On September 19, 2013, the Ministers of Finance of Canada, Ontario and British Columbia agreed in principle to establish a cooperative capital markets regulatory system (the Cooperative System) with one common regulator (the Common Regulator). The other provinces and territories have been invited to participate in the proposed Cooperative System.
The announcement of the Cooperative System follows the 2011 Supreme Court of Canada ruling that the Government of Canada's attempt to impose a common securities regulator on the provinces and territories was unconstitutional. Based on media reports relating to the announcement of the proposed Cooperative System, Quebec and Alberta continue to oppose a national regulator.
The proposed Cooperative System would include, among other things, the following elements:
- a Common Regulator with a head office in Toronto and regulatory offices located in each participating province, directed by an expert board of directors appointed by the council of Ministers that will be independent, have relevant capital markets-related expertise and be broadly representative of the regions of Canada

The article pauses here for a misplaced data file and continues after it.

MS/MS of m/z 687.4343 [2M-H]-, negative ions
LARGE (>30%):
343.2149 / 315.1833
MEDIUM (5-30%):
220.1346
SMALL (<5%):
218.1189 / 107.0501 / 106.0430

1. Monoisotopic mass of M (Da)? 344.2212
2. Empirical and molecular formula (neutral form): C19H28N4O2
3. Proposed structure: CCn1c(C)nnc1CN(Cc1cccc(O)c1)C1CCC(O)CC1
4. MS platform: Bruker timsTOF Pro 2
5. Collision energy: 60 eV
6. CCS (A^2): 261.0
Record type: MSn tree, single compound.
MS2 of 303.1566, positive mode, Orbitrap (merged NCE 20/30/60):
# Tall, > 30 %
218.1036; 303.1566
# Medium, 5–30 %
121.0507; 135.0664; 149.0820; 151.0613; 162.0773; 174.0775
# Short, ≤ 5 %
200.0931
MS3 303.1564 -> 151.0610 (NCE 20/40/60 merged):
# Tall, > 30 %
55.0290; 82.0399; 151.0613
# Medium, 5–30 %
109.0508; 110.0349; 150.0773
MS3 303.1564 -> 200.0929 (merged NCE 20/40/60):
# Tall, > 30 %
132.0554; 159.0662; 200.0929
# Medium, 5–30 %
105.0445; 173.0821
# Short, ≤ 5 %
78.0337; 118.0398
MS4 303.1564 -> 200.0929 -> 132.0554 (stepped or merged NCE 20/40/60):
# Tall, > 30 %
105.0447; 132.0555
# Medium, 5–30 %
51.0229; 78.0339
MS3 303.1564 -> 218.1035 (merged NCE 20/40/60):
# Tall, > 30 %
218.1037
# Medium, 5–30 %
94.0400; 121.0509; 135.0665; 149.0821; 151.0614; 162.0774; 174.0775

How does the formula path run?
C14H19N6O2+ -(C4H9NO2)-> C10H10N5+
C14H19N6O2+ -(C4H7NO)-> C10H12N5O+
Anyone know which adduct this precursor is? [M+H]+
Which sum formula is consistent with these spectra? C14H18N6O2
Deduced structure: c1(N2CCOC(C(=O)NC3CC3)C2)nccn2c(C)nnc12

- a council of Ministers composed of the Minister of Finance of Canada and the Ministers responsible for capital markets regulation in each participating jurisdiction
- a uniform set of securities laws and regulations of each provincial or territorial participating jurisdiction addressing all matters of provincial and territorial jurisdiction in the regulation of capital markets
- federal legislation applying throughout Canada that addresses criminal matters and matters relating to systemic risk in national capital markets and national data collection
- a single, simplified fee structure allowing for the self-funding of the Common Regulator without imposing unnecessary or disproportionate costs on market participants.
Under the agreement in principle, the federal government has agreed to provide transitional funding to those provinces and territories that will lose net revenue as a result of transitioning to the cooperative system.
Based on the timeline set out in the agreement in principle, the parties expect the Common Regulator to be operational by July 1, 2015, following, among other things, the execution of an agreement by each of the participating jurisdictions on or before May 30, 2014 setting out the terms and conditions for the integration of their securities regulatory body into the Common Regulator.
It remains to be seen how many of the other provinces and territories will join the Cooperative System given previous opposition to a national securities regulator.